How to write


I’m not a big fan of self-help books. My in-laws used to sell Amway and had a shelf groaning under the weight of books touting every conceivable method self-improvement, from how to make people like you to the swiftest ways to make millions. (Unsurprisingly, they still seem like the same very likeable people they were prior to reading and not noticeably any wealthier.)  IMG_3640

This is where I out myself as a hypocrite since I have a similar shelf in my writing studio packed with books on how to write. How to write fiction, how to write poetry, guides to narrative style and how to read like a writer. There’s even the quite hilariously titled How to make a living as a poet.

If I’ve learned anything from this shelf of literature on how to write, it’s that if you want to learn the craft there are various ways you can approach it.  These methods are not mutually exclusive, in fact I would recommend all of them both individually and in concert. Lucky for you, lovely reader, my recent reading has included examples of all these various approaches. (Whether or not I successfully apply what I’ve learned from these books to my work is another question.)IMG_3647

Dear Writer… revisited by Carmel Bird

This is a brilliant example of a nuts and bolts “how to write” guide by one of Australia’s most gifted and experienced writers. Structured as a series of letters from a mentor to an inexperienced writer, this book is packed with sage and shrewd advice on both the art and craft of literary fiction.

Bird takes on the fictional persona of writing mentor Virginia O’Day and each chapter is a letter to her student, offering advice on the writing and rewriting of a short story.  In each letter a new aspect of craft is addressed, such as point of view, narration, beginnings and endings, use of adverbs and adjectives, the role of imagination and attuning your ear to the rhythm of prose.  As the relationship between the mentor and student progresses and the student’s writing improves, the advice expands to encompass the writing life –  how to deal with writer’s block, keeping notebooks, dedication and time management and, finally, how to seek publication.

This book is a beautiful distillation of all Bird has learned from a life dedicated to writing.  It is a beginner’s guide but has much to offer those already well down the path. It is affirming and encouraging while simultaneously insisting on excellence.

This is a brilliant example of the most recognisable variety of “how to write” literature. The next kind is a little less obvious.IMG_3646

The Writer’s Room by Charlotte Wood

I’m a huge fan of The Paris Review, which is a literary journal published in New York. One of the things I love most about this publication is the series of interviews with writers. Each issue has an extended interview with a writer (poet, novelist, playwright, essayist, you name it) and they talk at length and great depth about art, craft and the writing life.

The Writer’s Room is everything I love about The Paris Review interview series but instead of interviewing internationally recognisable literary names, this book focusses on the big names of Australia’s literary scene.  Charlotte Wood, who is a brilliant novelist (please, please read The Natural Way of Things) has interviewed Tegan Bennet Daylight, Joan London, Malcom Knox, Christos Tsiolkas, Kim Scott and Margo Lanagan – just to name a few – and the result is completely addictive. I got to the end of this book and it left me ravenous for more and seriously wanting to plead with Charlotte to launch a serial Paris Review (Australian edition).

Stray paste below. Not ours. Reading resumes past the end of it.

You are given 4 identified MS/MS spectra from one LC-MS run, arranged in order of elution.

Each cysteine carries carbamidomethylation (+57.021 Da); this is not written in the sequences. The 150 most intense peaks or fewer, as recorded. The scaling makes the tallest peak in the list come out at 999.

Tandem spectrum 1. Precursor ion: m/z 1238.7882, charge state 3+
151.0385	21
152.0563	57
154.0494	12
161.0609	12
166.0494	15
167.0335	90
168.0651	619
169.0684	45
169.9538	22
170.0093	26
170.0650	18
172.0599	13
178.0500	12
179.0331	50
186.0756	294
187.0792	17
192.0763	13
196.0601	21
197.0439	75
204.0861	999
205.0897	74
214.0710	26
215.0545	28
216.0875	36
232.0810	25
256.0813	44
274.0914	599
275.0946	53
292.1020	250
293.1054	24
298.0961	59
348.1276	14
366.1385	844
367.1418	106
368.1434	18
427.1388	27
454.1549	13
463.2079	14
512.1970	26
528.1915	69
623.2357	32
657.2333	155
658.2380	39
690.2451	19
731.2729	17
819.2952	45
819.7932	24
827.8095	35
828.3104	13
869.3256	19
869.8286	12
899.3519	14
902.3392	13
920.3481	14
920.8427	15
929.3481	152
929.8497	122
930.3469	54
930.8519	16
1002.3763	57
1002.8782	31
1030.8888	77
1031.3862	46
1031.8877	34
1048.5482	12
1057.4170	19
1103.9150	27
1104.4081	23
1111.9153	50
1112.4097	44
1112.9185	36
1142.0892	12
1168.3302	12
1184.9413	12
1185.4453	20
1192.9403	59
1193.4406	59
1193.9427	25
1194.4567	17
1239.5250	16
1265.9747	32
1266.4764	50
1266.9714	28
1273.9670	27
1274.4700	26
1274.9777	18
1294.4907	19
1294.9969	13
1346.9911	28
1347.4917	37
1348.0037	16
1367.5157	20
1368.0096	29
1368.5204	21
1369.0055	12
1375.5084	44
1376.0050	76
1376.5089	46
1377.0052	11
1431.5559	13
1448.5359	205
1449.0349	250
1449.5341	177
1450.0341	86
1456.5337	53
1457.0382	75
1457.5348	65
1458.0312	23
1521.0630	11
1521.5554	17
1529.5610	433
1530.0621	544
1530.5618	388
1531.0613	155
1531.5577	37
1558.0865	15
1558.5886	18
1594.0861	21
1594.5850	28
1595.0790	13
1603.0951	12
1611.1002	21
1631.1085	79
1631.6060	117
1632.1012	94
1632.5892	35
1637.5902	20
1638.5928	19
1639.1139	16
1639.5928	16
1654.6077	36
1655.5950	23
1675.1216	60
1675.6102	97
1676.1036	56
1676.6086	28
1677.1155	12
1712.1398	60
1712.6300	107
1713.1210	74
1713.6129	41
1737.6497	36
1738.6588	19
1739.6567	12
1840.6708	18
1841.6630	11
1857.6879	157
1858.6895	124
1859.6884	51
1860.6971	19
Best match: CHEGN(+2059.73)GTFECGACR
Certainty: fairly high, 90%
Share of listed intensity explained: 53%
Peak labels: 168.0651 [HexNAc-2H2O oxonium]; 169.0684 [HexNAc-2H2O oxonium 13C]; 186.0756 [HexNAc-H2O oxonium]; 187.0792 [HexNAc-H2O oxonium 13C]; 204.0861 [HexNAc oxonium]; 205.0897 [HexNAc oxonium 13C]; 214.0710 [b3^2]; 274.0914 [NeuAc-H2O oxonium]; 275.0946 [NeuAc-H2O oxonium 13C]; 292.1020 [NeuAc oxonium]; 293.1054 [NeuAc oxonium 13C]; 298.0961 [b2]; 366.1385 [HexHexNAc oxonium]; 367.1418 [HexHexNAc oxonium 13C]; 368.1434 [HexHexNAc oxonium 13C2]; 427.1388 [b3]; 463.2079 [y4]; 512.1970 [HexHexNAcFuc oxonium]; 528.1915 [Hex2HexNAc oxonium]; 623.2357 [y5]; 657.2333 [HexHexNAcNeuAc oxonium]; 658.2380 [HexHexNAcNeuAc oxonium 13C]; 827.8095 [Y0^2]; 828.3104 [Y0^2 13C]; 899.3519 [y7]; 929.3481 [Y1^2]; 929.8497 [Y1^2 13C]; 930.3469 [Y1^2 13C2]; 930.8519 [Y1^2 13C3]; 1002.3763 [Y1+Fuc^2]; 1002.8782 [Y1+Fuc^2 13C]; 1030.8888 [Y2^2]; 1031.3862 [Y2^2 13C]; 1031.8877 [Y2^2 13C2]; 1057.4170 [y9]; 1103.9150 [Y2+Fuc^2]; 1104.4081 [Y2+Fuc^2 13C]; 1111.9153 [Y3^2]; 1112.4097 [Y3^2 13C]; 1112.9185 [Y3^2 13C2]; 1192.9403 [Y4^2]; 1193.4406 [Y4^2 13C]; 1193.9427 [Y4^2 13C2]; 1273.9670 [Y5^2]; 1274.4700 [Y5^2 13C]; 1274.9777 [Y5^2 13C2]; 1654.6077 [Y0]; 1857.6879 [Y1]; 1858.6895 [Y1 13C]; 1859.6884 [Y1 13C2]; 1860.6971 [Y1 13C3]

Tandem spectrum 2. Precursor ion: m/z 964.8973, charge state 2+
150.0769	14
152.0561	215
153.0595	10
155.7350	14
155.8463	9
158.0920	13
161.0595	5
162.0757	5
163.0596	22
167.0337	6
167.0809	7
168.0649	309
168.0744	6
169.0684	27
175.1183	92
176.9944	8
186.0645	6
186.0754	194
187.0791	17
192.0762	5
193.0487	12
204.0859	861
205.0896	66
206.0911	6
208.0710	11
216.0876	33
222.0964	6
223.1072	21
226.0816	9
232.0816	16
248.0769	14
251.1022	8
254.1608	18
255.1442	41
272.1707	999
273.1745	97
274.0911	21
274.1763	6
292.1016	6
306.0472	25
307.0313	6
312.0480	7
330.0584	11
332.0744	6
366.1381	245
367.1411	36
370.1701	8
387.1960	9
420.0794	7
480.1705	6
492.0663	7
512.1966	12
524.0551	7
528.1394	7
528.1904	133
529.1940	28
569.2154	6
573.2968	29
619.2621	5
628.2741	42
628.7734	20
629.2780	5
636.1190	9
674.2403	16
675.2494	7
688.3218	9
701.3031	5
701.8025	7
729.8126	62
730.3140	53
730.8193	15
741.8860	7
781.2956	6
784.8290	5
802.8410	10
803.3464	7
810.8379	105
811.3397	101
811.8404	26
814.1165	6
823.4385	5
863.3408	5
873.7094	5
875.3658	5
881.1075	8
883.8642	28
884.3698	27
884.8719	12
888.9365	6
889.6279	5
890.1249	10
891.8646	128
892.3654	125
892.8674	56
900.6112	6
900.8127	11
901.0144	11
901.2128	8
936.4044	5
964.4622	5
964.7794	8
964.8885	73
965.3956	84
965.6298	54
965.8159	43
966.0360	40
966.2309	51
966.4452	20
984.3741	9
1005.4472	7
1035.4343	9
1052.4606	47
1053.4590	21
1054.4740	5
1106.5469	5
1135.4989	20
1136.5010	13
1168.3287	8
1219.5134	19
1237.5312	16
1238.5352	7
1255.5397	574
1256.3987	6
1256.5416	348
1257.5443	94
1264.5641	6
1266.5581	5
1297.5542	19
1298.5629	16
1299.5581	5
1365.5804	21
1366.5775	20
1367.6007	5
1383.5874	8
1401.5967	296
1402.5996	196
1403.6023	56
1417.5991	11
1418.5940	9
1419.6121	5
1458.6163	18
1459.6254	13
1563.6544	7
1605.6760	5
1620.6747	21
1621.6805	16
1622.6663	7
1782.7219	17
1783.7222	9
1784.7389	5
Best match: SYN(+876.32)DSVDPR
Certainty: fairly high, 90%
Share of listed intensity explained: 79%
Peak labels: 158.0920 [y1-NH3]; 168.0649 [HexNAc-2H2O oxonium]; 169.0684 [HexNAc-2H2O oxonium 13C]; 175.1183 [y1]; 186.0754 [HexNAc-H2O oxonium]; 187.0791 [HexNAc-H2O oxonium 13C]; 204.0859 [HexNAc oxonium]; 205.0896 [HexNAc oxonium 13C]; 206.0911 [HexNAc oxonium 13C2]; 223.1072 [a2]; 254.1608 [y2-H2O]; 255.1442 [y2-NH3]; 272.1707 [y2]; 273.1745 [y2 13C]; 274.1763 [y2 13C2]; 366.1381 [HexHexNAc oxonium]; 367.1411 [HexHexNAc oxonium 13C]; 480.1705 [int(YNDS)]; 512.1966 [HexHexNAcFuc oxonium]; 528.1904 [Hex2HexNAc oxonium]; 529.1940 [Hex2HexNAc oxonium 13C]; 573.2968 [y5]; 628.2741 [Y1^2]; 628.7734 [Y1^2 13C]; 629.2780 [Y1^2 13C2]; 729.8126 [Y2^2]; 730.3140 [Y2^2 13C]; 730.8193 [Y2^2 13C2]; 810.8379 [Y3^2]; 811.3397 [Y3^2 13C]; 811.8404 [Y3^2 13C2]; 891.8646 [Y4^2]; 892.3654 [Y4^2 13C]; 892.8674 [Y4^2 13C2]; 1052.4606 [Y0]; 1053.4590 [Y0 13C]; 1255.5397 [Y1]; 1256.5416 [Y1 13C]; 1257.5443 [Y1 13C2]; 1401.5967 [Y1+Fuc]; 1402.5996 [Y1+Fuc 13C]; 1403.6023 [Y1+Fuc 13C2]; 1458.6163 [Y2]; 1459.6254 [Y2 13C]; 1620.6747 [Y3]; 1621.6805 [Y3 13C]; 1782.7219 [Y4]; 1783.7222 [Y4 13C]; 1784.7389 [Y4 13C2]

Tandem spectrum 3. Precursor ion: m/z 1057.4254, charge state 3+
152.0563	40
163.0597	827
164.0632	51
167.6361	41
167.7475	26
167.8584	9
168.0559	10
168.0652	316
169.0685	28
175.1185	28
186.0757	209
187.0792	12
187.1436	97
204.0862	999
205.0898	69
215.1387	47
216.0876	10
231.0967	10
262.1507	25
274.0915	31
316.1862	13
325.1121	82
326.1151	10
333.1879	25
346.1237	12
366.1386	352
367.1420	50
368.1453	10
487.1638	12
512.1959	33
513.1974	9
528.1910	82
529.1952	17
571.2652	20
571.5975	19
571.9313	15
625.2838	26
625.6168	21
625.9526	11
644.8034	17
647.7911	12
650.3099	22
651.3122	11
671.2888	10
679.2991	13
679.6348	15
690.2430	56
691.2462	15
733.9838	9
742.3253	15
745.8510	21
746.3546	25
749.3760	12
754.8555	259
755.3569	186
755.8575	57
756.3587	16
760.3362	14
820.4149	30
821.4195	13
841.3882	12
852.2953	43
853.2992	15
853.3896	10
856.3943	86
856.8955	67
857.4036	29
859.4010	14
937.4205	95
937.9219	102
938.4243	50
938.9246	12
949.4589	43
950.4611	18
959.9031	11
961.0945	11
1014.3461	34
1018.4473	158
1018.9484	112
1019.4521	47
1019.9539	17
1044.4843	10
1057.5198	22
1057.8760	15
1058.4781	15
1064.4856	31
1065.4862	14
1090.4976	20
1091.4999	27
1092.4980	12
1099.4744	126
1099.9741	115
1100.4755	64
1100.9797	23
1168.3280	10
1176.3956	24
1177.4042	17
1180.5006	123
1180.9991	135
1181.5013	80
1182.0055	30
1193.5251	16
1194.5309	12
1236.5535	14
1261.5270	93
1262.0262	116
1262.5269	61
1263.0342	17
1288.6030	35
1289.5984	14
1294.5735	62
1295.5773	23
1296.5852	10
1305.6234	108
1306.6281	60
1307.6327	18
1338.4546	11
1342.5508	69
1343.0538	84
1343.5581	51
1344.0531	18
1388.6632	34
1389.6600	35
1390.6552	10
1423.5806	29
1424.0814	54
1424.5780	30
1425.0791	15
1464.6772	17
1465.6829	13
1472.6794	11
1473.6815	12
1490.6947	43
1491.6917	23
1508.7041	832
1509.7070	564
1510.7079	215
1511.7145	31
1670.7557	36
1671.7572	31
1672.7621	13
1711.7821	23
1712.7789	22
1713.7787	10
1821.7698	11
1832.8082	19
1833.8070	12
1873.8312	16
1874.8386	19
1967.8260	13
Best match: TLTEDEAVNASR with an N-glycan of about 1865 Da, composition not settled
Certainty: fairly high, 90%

If you are a reader, these conversations are fascinating, insightful and engaging. If you are a writer, they are gold.  Everything you’ve ever wanted to ask a writer is here and the answers are both generous and frank.  Wood is an exceptional interviewer. It’s clear that she puts the writers completely at ease and the fact that she is one of them means that these are conversations between equals. To read this book is to eavesdrop on professionals talking about everything from putting words into sentences to navigating publishing and the literary life. It’s like a private literary festival happening in your lounge room while you sit on your couch with a dog and a gin and tonic.  Bliss.IMG_3645

Barking Dogs by Rebekah Clarkson

We’ve covered orthodox guides on “how to write” and books that give insight into the lives and processes of successful writers but the third kind of book that I would recommend if you want to learn how to write is the kind that contains superb content and technique.

It’s no secret that I am one of those opinionated folks who thinks it’s impossible to become a writer if you don’t read. I just don’t understand it. Flat out do not get it. If you don’t read books then why on earth would you want to write one?  And how would you know the first thing about how to do it successfully? Readers know.

Readers are intimately acquainted with what makes a good book, what makes a sentence sing and keeps people turning pages, still awake at three in the morning because sleep is impossible without knowing what happens next. They might not be able to replicate it at first if they sat down and tried to write a vampire romance or a police procedural – every skill takes practice – but they do know good writing when they encounter it.

This is why I’m including Barking Dogs on this list of “how to write” books – because I passionately believe reading excellent books to be an essential part of being a writer. If you read books with a writer’s eye you learn just as much, if not more, than you would reading a straight up and down “how to write” text-book.

Barking Dogs is a novel in stories by one of Australia’s most gifted and accomplished short story writers. Each of the stories in this book stands alone as a short story and works as a chapter in a compelling novel about a regional town being slowly and painfully transformed into suburbia.  The novel is set in the town of Mount Barker in South Australia and the stories are slow burners – you’ll be turning them over and over in your mind for days afterward.

The stories are captivating but how they are written – the language, the rhythm and the space and weight given to each sentence – is just as significant. Read “Here we lie” for the dark, slow burn, “The five truths of manhood” for breath-taking use of language and ingenious structure and “Something special, something rare” for a textbook-worthy example of how a great writer uses insight and empathy to create totally convincing characters.DSC_2757

This is the kind of book that is much, much more than just a pleasure to read. In the right hands, Barking Dogs is also a primer on writing technique and the art of the short story.

So there you have it – my two cent’s worth on how to learn to be a better writer. Try some “how to write” books.  Find inspiration by reading about the lives and processes of other writers. And finally, read great books and while you are doing this, try to keep an eye on technique. It’s hard. Good books sweep you away. But if you try to read with the secondary objective of analysing the writer’s method you’ll hopefully glean some ideas on how to apply their techniques to your own practice.